The CIS leaders staked on the administrative resource and media political technologies, which turned out to be the weak link at a time of crisis, he said. The authorities in Shevardnadze's Georgia, Kuchma's Ukraine and Akayev's Kyrgyzstan won formal polls, but failed when challenged by network technologies based on young people.
In 2007-2008, Russia will face a most difficult time of power succession, and involving youth structures for the same purposes as in other former Soviet republics seems obvious. The only difference between Russia and other CIS countries is Russia's size. Qualitatively, it is as lost as them, not having a clear strategy, national idea or social and political dynamism.
Russia's current youth organizations can be divided into three groups. The first are exact copies of the so-called Orange structures, like Ukraine's Pora, Georgia's Kmara and others, with a definite destructive program and include the youth divisions of Yabloko and SPS, Going Without Putin, Civil Defense and dozens of smaller organizations. The core of the Orange youth has very contradictory opposition views, but the majority is attracted only by the possibility of mass entertainment and street performances.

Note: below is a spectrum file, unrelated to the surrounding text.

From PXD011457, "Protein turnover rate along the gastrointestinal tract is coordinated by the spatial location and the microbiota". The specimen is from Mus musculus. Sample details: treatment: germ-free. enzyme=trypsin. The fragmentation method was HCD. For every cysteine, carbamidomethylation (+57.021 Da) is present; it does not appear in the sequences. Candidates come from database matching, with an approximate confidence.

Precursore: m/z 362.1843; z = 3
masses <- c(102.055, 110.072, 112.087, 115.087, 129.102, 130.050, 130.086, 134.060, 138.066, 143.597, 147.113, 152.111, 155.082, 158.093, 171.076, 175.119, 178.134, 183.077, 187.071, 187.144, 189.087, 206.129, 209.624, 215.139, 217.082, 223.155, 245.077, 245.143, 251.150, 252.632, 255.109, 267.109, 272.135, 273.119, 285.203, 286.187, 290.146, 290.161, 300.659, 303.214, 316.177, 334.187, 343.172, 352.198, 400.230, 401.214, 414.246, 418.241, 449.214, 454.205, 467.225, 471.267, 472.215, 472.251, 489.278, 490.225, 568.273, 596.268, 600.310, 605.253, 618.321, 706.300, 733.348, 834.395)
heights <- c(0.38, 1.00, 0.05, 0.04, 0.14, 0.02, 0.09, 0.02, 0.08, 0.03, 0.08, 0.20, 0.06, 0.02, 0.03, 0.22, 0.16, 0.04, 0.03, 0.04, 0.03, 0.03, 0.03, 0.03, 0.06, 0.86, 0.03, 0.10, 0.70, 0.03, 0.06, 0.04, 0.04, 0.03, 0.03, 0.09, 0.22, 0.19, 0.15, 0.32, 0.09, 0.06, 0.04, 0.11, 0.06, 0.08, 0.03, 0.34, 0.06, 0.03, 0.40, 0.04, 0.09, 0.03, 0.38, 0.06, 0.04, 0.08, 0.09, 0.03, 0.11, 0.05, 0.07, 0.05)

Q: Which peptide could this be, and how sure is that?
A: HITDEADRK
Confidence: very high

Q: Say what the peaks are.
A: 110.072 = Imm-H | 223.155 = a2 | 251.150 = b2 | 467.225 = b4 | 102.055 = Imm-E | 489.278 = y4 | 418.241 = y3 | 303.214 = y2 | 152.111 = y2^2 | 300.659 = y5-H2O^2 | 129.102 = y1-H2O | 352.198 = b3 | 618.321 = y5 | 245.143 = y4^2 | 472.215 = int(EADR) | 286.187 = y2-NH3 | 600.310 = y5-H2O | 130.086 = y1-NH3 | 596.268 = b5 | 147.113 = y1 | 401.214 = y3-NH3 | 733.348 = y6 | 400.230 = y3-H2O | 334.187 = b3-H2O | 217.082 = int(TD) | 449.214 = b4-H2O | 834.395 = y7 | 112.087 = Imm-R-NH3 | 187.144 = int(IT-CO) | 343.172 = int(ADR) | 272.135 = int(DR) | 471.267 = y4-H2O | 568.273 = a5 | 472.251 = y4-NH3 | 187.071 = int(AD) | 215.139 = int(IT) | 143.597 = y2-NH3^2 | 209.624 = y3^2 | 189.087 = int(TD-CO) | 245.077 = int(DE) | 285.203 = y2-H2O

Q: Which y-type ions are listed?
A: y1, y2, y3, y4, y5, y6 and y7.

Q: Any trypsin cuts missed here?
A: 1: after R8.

The second group comprises conservative youth movements, like Nashi (Ours). The authorities have a serious strategy of countering threats that similar regimes in the CIS failed to fend off and had to pay for dearly.
Finally, the third group is totally depoliticized young people who are gradually beginning to realize their importance. This suggests that very unusual proposals can be introduced to the market of network youth projects. The most successful ones will most probably be used by major political players in 2007 and 2008.